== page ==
Published on Mar 12, 2012
BY CODY LAGROW
ANCHOR LAUREN GORES
Threats of a U.S./Afghanistan fallout after an American soldier allegedly shot and killed 16 Afghan civilians.
"Reports say he left a military base in the Kandahar province and gunned down families inside of three homes."
"Tensions were just starting to ease following the unintentional burning of Muslim holy books last month."
"It puts U.S. and Afghan relations in crisis mode. And already, the Taliban is vowing revenge."
CNN reports the Taliban called U.S. forces "sick-minded savages" and vowed to exact revenge for the killing of 16 civilians. Prince Abdul Ali Seraj said this plays right into the Taliban's hands.
"They are trying to get to the hearts and minds of the Afghan tribal people to tell them, 'I told you. The coalition was not here to help you, they were here to kill you. Therefore, you must side with us and not them.'"
A reporter on MSNBC predicts Afghans will take sides. She explains why Americans should expect backlash from the Afghan people.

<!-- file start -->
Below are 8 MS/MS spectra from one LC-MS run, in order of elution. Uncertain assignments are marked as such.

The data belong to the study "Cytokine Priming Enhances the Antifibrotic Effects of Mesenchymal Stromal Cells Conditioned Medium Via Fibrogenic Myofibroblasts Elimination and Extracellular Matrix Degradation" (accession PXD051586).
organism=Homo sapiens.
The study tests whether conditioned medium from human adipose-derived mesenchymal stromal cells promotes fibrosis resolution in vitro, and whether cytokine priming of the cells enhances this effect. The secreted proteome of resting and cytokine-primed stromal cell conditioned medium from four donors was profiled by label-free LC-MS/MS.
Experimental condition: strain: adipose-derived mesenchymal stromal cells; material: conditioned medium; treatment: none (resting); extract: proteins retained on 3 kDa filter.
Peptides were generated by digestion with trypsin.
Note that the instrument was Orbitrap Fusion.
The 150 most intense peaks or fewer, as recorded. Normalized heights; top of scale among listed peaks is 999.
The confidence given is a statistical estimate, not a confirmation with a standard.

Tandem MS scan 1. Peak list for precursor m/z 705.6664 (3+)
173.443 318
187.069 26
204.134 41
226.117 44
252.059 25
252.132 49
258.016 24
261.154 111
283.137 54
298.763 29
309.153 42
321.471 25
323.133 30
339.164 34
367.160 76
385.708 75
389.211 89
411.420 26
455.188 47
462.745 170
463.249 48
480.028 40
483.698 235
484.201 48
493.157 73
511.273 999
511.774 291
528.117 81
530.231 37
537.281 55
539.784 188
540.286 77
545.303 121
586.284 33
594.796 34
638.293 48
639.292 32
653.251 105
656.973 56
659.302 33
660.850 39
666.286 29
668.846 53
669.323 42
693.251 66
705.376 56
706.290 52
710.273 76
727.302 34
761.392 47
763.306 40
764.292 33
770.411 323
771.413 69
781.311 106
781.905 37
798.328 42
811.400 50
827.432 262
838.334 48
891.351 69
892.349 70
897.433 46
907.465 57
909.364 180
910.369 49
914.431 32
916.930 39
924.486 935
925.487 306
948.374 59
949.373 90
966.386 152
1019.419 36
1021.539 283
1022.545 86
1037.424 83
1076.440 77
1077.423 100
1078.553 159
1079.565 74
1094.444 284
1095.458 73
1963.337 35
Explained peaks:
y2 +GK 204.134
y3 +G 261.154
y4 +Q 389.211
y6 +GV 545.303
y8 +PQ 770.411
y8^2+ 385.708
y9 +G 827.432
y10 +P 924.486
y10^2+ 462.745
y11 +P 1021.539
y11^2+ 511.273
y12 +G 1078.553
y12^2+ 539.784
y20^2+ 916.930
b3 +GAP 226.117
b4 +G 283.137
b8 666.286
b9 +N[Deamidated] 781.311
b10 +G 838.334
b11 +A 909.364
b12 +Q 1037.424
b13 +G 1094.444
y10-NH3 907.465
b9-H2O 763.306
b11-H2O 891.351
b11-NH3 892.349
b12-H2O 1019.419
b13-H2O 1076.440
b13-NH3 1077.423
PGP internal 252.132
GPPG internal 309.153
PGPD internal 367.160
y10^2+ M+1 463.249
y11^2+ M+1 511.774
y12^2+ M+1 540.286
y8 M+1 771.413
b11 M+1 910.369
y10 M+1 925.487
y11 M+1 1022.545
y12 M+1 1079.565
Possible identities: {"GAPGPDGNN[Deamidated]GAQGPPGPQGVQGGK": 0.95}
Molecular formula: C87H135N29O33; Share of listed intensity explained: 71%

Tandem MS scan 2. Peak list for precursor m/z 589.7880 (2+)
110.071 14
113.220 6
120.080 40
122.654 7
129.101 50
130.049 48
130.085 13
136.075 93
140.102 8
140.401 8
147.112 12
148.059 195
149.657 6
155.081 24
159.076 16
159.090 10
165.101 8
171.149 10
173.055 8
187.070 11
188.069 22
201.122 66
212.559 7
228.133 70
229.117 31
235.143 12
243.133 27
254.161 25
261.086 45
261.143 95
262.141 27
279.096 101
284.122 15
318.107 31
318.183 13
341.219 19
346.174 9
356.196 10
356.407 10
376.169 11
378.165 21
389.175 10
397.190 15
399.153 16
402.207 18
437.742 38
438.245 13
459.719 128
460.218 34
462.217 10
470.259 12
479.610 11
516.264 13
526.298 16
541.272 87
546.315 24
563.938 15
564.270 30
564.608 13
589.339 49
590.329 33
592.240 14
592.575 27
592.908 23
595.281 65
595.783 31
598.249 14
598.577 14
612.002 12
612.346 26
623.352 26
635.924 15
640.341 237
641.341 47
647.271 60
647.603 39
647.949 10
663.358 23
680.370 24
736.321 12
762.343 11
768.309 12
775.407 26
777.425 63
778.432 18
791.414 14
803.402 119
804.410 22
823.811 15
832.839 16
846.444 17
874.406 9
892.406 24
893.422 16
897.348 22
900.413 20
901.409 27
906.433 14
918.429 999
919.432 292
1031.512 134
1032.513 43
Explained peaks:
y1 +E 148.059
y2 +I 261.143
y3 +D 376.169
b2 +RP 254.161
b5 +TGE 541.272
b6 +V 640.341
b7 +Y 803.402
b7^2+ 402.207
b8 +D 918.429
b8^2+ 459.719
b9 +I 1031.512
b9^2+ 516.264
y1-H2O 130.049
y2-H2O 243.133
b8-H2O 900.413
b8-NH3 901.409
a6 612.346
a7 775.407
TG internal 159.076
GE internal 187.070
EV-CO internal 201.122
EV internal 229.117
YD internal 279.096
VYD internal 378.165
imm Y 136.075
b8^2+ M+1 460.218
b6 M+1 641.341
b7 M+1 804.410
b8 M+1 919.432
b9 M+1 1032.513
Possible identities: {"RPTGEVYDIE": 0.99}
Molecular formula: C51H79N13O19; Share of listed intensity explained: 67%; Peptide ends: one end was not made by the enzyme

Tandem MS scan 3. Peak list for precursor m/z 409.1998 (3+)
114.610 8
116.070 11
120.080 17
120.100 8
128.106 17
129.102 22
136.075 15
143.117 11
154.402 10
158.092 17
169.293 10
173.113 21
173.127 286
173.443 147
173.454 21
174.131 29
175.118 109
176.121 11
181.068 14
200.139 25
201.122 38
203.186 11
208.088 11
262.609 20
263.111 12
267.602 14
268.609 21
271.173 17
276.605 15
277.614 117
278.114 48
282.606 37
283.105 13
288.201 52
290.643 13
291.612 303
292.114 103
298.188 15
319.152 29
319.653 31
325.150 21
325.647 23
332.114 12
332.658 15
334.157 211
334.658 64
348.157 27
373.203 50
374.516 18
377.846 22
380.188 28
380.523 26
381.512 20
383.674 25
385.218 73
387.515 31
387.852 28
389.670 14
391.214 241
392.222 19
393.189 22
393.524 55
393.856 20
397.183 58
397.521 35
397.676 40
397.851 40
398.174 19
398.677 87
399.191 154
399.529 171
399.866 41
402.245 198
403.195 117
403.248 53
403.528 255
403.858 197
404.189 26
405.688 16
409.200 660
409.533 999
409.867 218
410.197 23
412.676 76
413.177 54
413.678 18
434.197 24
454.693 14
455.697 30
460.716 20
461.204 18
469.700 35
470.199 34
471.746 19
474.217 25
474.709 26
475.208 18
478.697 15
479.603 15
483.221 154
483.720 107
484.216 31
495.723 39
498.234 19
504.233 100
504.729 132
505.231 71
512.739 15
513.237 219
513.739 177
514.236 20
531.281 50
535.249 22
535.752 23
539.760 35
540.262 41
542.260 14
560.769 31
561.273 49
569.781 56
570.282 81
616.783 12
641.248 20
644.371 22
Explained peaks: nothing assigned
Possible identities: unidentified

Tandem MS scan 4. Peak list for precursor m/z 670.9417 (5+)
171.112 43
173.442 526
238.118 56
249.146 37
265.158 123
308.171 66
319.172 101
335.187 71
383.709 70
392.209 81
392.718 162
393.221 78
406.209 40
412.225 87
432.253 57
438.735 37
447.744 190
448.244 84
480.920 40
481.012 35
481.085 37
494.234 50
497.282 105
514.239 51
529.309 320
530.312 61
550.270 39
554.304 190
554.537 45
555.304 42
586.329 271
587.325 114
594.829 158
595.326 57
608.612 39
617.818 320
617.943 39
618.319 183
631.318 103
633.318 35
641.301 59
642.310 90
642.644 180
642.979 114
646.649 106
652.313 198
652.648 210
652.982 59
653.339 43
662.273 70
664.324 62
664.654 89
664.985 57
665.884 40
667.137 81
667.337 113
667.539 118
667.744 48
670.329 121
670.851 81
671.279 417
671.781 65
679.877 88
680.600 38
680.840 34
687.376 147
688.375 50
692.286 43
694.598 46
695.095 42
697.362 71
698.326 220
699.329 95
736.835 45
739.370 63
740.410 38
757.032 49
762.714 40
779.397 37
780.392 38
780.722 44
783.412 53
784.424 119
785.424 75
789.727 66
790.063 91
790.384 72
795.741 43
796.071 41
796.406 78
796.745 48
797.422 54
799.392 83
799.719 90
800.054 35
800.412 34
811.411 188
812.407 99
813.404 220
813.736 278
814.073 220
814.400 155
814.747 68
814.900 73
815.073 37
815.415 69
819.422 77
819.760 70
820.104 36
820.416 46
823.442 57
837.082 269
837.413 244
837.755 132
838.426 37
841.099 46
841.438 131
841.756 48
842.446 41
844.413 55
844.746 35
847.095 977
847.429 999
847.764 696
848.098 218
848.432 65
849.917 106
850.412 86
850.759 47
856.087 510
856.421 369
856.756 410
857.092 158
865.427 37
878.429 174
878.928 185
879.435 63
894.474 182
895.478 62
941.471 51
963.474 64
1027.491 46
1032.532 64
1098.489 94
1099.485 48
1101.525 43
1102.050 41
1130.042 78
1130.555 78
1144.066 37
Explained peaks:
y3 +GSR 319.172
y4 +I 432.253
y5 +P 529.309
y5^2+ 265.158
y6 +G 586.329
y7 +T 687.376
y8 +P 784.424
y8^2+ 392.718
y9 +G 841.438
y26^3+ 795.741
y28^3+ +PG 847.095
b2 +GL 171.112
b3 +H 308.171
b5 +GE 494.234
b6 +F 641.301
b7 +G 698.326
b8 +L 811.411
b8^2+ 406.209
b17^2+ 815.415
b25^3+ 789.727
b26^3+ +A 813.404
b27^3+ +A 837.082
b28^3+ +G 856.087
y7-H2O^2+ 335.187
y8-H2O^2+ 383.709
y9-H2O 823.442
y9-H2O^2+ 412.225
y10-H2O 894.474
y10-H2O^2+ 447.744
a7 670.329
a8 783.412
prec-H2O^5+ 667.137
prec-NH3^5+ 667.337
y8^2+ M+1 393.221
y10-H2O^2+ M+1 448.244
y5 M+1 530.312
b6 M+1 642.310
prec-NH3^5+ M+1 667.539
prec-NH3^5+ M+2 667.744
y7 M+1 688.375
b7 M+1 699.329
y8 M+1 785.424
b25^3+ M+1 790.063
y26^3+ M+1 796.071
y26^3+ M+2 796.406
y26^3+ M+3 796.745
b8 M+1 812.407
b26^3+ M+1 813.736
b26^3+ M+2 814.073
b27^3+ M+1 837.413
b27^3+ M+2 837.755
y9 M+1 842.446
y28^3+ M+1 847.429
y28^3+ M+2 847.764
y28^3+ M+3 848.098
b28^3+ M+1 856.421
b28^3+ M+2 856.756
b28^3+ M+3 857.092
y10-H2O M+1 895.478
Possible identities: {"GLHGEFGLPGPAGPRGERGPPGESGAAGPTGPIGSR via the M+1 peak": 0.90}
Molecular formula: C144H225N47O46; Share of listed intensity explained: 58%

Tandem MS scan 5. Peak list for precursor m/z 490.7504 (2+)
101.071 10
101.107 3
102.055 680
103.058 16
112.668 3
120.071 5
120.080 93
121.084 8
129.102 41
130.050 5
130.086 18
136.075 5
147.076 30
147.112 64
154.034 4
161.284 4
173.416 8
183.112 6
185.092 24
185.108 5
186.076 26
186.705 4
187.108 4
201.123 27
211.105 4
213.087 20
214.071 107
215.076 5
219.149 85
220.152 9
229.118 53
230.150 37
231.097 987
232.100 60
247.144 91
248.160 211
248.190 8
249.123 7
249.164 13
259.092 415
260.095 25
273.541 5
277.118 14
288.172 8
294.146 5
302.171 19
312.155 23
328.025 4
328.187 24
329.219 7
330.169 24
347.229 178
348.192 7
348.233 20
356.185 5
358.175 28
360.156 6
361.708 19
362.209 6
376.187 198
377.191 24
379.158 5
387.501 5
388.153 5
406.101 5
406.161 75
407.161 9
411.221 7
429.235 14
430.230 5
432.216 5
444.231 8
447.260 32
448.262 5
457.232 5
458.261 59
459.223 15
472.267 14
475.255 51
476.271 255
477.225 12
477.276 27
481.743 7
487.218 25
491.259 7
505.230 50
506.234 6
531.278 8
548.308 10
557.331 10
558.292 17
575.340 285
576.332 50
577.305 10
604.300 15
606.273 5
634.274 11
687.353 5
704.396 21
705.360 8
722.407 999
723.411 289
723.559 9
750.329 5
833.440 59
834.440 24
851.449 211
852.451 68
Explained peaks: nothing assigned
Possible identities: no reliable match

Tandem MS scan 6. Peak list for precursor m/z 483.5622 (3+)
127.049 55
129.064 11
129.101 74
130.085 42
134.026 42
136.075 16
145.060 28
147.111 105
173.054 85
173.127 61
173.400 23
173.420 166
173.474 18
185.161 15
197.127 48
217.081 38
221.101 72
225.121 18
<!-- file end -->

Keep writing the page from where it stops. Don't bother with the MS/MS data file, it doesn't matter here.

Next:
"When these pictures get out of young children with bullet holes in their head, going out to different parts of Afghanistan, it's not going to bode well to the westerners and Americans throughout Afghanistan."
Afghanistan's parliament wants a public trial for the murder of the nine children, three women and four men. The Telegraph reports — the International Security Assistance Force is still investigating.
"We pledge to all the noble people of Afghanistan our commitment to a rapid and thorough investigation."
An investigation that begins with one question: Who? CBS says it was just one American army sergeant who committed the crime— but Fox Business weighs in on the rumors of multiple shooters.
"The Afghans have been expressing some doubt. Some of them have. That a single soldier could have carried out these shootings. But a Pentagon spokesman weighing in on that saying there is still no indication that there is more than one shooter involved in all of this."
USA Today says President Obama spoke with Afghan President Hamid Karzai and promised to investigate — citing it as a tragic and shocking incident. Karzai called the killings an assassination that cannot be forgiven.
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